#if TLC5940_USART_MSPIM == 1
    #define BLANK_DDR DDRD
    #define BLANK_PORT PORTD
    #define BLANK_PIN PD6

    // DDR, PORT, and PIN connected to DCPRG
    #define DCPRG_DDR DDRD
    #define DCPRG_PORT PORTD
    // DCPRG is always configurable, but the default pin needs to change if
    // the TLC5940 is using USART MSPIM mode, because PD4 is needed for XCK
    #if TLC5940_USART_MSPIM == 1
    #define DCPRG_PIN PD3
    #define DCPRG_PIN PD4

    // DDR, PORT, and PIN connected to VPRG
    #define VPRG_DDR DDRD
    #define VPRG_PORT PORTD
    #define VPRG_PIN PD7

    // DDR, PORT, and PIN connected to XLAT
    #if TLC5940_USART_MSPIM == 1
    #define XLAT_DDR DDRD
    #define XLAT_PORT PORTD
    #define XLAT_PIN PD5
    #define XLAT_DDR DDRB
    #define XLAT_PORT PORTB
    #define XLAT_PIN PB1

    // The following options only apply if TLC5940_ENABLE_MULTIPLEXING = 1
    // DDR, PORT, and PIN registers used for driving the multiplexing IRF9520 MOSFETs
    // Note: All pins used for multiplexing must share the same DDR, PORT, and PIN
    // registers. These options are ignored if TLC5940_ENABLE_MULTIPLEXING = 0

    // List of PIN names of pins that are connected to the multiplexing IRF9520
    // MOSFETs. You can define up to eight unless you use a custom ISR that can
    // toggle PINs on multiple PORTs.
    // Note: All pins used for multiplexing must share the same DDR, PORT, and PIN
    // registers. These options are ignored if TLC5940_ENABLE_MULTIPLEXING = 0
    // Also: If you add any pins here, do not forget to add those variables to the
    // MULTIPLEXING_DEFINES flag below!
    #define R_PIN PC0
    #define G_PIN PC1
    #define B_PIN PC2


    // ---------- End TLC5940 Configuration Section ----------

  • Now all that is left to do is round out the sketch:
    extern "C"
    #include "main.h"

    void setup()

    void loop()

And there you have it! Using these techniques I have built an entire firmware and they can be applied to many C libraries out there. The ease of the Arduino IDE as a compiler and uploader can help lower complexity barriers in developing your code.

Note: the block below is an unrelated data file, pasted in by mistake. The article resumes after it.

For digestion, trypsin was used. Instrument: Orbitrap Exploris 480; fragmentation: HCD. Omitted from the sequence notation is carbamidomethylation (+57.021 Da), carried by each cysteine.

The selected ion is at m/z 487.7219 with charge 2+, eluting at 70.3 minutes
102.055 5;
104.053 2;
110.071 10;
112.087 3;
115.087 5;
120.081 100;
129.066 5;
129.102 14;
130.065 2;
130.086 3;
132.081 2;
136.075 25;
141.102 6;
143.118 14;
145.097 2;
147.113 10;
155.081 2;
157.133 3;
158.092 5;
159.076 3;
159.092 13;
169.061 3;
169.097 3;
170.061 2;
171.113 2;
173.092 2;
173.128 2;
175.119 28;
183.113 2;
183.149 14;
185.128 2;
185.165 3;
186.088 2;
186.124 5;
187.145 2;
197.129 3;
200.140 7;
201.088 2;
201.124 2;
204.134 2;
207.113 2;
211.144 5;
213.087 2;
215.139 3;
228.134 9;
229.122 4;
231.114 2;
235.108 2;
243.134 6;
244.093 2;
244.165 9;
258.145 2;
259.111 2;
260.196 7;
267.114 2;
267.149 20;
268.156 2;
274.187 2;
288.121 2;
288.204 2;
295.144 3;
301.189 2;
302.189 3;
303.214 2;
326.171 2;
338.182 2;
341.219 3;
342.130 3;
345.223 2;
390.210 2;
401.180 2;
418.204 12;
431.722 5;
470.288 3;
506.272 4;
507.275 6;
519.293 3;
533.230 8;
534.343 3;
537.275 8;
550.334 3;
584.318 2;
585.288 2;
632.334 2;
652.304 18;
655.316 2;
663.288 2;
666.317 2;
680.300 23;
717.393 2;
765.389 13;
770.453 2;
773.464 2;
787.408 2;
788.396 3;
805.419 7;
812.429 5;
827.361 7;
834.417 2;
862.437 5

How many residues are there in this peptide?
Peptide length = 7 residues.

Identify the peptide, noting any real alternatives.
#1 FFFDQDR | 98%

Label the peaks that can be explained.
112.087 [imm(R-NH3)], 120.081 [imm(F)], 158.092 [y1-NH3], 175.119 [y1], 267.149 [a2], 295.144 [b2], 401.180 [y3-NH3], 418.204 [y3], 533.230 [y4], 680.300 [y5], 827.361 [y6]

Hopes this help you out there in Arduino land!


  1. Did anybody get this working?? When I try to compile this in the Arduino IDE i get the error:

    In file included from main.cpp:15:
    main:6: error: previous declaration of 'int themain()' with 'C++' linkage
    themain.h:3: error: conflicts with new declaration with 'C' linkage

    Any ideas?

  2. Hi,

    Sorry about getting back to you so late, comment notifications seem to have disappeared into the ether!

    +Kev Griss where is the main.cpp file coming from? This should be main.c. Did you rename the file by any chance?


  3. Hi Peter,

    Thanks for replying... and yes it appear notifications are nolonger working. I don't have a main.cpp but I think the makefile is referencing it with

    276: .S.o:
    277: $(COMPILE) -x assembler-with-cpp -c $< -o $@

    I'll have another go when I have time to play


  4. Hello Peter, This looks interesting. I went over the schematic and everything looks like its there other than the capacitor which may not be necessary. Have you had any luck running the dot correction and grey scale modes separately as of yet???

    I have one of these working using another pinout but am looking forward to setting up a second device to see what can be done with this arrangement.

    Best M

    1. Hi,

      What schematic(s) are you looking at? IIRC Matt has some caps for the xtal on his standalone board design, whereas my articles have been specifically on porting to the Arduino (sorry bit confused here :)).

      If you look at some my later posts on this, I have the dot correction code (well Matt's) going and in the next instalment I am going to get his CH9 code (which is basically the first full version) running:

  5. Hello Peter - do you have any plans to release this as a ready-to-use Arduino library?

    1. Hi,

      I'm not sure. The changes are fairly easy to implement, but if there was a sufficient call to do so I guess I could be persuaded :) I'd need to discuss this with Matt first to see if he is keen on the idea.

      Ideally I'd like to finish up the dev so that this can run at the maximum possible level of capability and implementation (basically full CH9 compliance with multiplex LEDs but no accelerated UART stuff).

    2. This would be great! The changes are not sooo trivial, I think many people will like a ready-to-use library for Arduino.

      The existing library is under the LGLP license, so any changes / extensions etc. can again be published under the same license.